# Elements of infinite order in a group and torsion groups.

Suppose elements $$a$$, $$b\in G$$ of group $$G$$ have infinite order and $$ab\neq1$$. Can $$ab$$ have finite order?

Edit: I am interested in Burnside problems and I was thinking about subgroup of a group generated by elements of infinite order. If product of elements of infinite order has infinite order in a group, then subgroup generated by elements of infinite order consist only of elements of infinite order and $$1$$. Moreover this subgroup would be normal so I would be able to make a quotient group which will be a torsion group. Hence my actual question should be:

Are there conditions for a group which imply that product of elements of infinite order has infinite order and if yes, then what are they?

• What have you tried? Commented Oct 14, 2020 at 8:43
• Is this a homework problem? Commented Oct 14, 2020 at 8:44
• See also this post about the order of a product $ab$ in $G$. Commented Oct 14, 2020 at 9:08
• @HighGPA No, I commented about motivation under the answer. Commented Oct 14, 2020 at 9:31
• Why don't you put it into the question? Commented Oct 14, 2020 at 12:13

Yes, consider the group $$\mathbb{R}^\times$$. Simply take $$a=-2$$ and $$b=\frac{1}{2}$$. Since both $$a$$ and $$b$$ have non-unit magnitudes, they have infinite order. But $$ab=-1$$, which is non-identity and has order $$2$$.

• Thank you. I was considering torsion groups and I was wondering when a set of elements of infinite order in a group creates a subgroup (together with 1 of course). Is there a condition that implies that $ab$ from the question needs to have infinite order? In that case this subgroup generated by infinite order elements would be normal and the quotient will be a torsion group. Commented Oct 14, 2020 at 9:28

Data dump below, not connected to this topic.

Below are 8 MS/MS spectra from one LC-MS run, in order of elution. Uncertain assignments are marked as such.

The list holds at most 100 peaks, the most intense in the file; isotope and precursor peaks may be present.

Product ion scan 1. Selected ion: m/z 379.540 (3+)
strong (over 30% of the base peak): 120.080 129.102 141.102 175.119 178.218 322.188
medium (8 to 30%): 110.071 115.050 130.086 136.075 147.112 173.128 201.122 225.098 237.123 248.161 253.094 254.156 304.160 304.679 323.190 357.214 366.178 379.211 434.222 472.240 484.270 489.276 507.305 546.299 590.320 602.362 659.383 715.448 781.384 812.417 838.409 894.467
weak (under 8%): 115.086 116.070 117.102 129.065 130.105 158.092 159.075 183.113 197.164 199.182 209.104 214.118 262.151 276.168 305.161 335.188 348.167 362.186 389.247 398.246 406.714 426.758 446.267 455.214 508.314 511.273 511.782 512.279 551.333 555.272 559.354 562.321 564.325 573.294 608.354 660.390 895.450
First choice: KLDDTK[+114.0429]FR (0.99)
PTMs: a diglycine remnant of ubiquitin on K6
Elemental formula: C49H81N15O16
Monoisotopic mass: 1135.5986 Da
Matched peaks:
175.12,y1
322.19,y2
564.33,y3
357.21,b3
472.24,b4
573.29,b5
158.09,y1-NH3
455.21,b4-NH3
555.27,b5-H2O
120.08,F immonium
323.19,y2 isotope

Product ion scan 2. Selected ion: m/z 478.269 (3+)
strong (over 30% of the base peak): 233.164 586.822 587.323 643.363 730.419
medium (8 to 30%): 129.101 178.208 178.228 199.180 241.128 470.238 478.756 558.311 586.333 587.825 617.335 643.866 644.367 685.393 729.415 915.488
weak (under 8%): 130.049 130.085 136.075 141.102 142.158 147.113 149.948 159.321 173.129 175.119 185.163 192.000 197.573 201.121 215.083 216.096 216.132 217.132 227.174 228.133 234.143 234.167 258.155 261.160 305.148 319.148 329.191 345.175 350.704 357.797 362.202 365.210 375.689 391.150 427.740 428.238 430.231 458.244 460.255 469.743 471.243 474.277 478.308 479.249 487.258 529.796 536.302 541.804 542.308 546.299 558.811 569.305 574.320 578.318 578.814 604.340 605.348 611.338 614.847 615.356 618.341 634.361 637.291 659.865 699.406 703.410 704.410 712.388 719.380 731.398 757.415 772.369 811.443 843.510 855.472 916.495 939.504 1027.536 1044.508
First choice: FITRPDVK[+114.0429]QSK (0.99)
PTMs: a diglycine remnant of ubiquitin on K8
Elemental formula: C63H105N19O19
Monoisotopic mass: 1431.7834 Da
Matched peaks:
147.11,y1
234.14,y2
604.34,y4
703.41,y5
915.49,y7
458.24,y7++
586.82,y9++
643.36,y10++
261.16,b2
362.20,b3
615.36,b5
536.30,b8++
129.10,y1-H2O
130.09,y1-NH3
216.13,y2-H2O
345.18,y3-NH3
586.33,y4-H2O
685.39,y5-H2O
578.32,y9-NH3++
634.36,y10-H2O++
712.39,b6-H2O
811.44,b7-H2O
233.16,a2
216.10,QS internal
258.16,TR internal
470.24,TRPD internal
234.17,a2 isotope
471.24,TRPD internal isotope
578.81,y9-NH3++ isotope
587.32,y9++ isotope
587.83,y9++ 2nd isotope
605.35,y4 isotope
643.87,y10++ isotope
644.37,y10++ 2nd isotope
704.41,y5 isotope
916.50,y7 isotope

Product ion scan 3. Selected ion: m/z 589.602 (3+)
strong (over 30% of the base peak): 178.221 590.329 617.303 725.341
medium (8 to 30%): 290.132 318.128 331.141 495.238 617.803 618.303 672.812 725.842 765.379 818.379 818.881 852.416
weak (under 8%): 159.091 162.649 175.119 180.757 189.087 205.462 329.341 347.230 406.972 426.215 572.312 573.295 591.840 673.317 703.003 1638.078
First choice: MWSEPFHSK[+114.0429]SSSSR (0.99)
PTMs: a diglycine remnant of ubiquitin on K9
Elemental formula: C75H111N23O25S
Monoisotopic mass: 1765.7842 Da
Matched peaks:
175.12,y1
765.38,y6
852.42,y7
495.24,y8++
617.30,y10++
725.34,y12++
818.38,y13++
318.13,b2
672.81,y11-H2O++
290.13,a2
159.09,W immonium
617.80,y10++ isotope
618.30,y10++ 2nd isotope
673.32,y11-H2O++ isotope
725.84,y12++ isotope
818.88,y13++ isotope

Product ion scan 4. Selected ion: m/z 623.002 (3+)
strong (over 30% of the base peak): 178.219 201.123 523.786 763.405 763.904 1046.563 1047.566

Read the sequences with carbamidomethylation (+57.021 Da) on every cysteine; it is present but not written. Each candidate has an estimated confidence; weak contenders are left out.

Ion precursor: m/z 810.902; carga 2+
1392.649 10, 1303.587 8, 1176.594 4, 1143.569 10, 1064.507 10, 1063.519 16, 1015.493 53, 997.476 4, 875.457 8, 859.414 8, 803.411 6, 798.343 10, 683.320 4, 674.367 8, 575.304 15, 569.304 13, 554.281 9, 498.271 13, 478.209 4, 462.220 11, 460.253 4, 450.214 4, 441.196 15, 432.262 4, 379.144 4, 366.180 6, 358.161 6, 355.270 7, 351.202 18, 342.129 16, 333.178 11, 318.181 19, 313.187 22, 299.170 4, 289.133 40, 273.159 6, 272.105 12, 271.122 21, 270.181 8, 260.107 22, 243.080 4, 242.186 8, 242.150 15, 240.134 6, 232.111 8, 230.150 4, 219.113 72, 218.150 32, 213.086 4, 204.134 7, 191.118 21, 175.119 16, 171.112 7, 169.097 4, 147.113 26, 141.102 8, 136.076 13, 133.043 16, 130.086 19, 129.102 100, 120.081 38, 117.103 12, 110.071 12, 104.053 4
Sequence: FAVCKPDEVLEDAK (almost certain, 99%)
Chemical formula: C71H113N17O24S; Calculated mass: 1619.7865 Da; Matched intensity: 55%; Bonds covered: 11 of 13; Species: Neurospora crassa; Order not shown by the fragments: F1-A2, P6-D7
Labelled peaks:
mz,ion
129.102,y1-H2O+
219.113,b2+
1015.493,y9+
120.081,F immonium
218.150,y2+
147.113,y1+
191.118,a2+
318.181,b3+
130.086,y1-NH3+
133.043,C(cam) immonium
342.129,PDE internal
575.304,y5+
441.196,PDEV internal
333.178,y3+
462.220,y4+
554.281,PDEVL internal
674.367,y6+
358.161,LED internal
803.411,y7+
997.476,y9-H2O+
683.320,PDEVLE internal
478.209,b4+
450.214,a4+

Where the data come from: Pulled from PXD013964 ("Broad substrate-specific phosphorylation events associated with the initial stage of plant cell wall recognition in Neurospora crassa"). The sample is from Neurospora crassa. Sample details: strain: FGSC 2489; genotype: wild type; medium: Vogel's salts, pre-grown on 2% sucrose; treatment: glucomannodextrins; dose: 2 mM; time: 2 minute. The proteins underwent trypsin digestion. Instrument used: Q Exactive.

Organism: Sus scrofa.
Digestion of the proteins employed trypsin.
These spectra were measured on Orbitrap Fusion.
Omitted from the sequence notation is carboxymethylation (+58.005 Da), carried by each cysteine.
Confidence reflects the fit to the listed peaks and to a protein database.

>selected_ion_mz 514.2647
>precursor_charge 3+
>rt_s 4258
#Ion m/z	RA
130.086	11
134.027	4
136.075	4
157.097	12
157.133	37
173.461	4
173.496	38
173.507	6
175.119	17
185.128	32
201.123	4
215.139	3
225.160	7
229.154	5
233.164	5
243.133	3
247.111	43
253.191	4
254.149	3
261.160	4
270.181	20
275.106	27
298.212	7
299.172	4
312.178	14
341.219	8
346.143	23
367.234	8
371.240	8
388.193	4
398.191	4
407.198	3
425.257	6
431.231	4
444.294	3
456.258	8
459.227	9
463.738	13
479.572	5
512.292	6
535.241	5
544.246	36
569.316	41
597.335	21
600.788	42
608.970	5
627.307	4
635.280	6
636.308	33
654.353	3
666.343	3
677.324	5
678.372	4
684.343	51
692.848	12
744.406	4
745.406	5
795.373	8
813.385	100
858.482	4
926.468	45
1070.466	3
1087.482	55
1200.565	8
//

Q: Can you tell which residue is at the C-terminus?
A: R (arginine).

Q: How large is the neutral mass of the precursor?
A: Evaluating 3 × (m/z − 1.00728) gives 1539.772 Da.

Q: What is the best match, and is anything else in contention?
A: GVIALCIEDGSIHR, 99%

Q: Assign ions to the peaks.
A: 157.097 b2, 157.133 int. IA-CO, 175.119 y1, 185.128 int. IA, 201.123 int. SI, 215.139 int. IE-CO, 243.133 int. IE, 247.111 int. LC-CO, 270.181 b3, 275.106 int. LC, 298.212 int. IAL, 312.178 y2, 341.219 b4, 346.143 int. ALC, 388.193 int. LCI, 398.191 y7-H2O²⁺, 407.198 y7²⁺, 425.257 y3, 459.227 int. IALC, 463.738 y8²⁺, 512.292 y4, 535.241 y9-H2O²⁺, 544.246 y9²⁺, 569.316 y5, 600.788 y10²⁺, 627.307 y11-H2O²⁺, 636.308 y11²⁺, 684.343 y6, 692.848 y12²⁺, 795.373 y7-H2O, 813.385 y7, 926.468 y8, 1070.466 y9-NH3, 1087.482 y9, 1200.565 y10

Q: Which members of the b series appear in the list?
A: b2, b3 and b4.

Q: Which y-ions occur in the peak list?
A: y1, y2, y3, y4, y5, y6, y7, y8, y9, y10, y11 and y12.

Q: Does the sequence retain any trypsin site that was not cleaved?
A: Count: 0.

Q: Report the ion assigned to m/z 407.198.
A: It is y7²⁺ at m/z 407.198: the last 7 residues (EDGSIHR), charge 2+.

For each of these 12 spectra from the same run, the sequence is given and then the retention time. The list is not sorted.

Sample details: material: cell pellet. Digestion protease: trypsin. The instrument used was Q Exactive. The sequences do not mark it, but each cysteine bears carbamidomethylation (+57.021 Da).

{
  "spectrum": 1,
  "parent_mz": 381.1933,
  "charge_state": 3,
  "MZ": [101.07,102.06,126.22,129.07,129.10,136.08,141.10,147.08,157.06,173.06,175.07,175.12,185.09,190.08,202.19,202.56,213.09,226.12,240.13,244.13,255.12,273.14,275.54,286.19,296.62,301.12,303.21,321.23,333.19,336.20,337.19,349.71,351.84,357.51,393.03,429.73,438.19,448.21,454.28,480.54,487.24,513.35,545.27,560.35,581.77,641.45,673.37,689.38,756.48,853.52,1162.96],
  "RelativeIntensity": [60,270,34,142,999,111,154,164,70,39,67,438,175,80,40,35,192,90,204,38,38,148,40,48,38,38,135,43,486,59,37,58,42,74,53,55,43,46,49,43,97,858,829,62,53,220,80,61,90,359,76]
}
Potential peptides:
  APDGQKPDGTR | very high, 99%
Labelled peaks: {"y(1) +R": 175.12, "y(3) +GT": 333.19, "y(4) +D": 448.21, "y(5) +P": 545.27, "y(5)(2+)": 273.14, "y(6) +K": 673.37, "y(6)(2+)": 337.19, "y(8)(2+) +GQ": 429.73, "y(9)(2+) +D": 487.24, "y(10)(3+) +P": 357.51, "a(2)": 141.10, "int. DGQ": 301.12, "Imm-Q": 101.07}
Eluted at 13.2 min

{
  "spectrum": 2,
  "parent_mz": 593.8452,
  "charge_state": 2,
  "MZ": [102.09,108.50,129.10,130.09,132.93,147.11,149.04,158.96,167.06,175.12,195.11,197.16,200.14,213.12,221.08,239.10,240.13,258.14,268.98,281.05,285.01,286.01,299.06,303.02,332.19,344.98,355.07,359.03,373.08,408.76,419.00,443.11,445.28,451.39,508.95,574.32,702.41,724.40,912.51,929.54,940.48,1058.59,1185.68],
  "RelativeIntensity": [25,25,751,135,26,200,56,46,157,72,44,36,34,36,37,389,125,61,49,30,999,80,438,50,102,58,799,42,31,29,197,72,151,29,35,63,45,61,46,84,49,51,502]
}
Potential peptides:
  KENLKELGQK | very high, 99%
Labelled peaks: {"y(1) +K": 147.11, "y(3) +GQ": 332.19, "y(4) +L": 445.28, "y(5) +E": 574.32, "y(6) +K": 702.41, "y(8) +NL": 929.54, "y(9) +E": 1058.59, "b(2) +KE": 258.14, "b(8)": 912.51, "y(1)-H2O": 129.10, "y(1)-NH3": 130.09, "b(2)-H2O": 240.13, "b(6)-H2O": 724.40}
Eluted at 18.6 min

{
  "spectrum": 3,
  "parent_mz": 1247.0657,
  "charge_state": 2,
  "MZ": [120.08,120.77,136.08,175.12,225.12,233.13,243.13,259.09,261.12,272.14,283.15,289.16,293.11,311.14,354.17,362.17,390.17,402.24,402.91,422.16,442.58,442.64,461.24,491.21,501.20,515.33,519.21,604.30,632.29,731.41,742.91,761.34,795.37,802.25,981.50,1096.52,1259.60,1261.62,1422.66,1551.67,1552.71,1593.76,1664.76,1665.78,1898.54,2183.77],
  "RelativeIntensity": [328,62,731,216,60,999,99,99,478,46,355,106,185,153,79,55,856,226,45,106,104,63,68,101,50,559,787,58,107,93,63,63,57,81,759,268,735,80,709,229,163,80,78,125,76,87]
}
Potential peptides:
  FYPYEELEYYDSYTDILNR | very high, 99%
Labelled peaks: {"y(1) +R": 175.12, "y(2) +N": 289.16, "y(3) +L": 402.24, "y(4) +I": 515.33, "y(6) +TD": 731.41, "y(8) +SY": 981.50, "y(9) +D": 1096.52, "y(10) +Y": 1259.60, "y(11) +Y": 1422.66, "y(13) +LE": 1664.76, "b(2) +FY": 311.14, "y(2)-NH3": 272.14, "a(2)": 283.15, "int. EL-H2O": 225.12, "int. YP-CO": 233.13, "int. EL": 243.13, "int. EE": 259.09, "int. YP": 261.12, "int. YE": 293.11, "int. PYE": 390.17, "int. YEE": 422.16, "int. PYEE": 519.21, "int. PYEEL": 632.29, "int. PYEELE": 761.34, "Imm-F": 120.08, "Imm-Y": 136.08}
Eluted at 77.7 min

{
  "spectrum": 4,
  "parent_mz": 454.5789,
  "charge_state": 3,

The answer is always "yes" for nilpotent groups (this includes abelian groups), under the obvious assumption needed to state the problem (elements of finite and infinite order):

Proposition. If $$G$$ is a nilpotent group containing elements of finite order and of infinite order then yes, there exists elements $$a, b\in G$$ of infinite order such that $$ab\neq1$$ has finite order.

Proof. Let $$a$$ have infinite order and $$x$$ have finite order. Set $$b:=a^{-1}x$$. Clearly $$ab=x$$ has finite order, so we just need to prove that $$b$$ has infinite order.

Suppose $$b$$ has finite order. As we are in a nilpotent group, the elements of finite order form a subgroup $$\mathrm{Fin}$$ of $$G$$ (see here for a proof), and therefore $$\langle b, x\rangle\leq \mathrm{Fin}$$. As $$a=xb^{-1}\in \langle b, x\rangle$$, we have that $$a$$ has finite order, a contradiction. QED

Example. Let $$G=\mathbb{Z}\times\mathbb{Z}_n$$ for $$n\geq2$$. Set $$a:=(1, 0)$$, $$x:=(0, 1)$$. Then, using additive notation, $$b:=(-1, 1)=-a+x$$ has infinite order as $$nb=(-n, 0)=-na$$. We therefore have $$a, b$$ of infinite order, while $$a+b=(0,1)=x$$ has finite order.

The only thing used above was that the elements of finite order form a subgroup. so we actually have the following.

Proposition. If $$G$$ contains elements of finite order and of infinite order, and if the elements of finite order in $$G$$ form a subgroup, then yes, there exists elements $$a, b\in G$$ of infinite order such that $$ab\neq1$$ has finite order.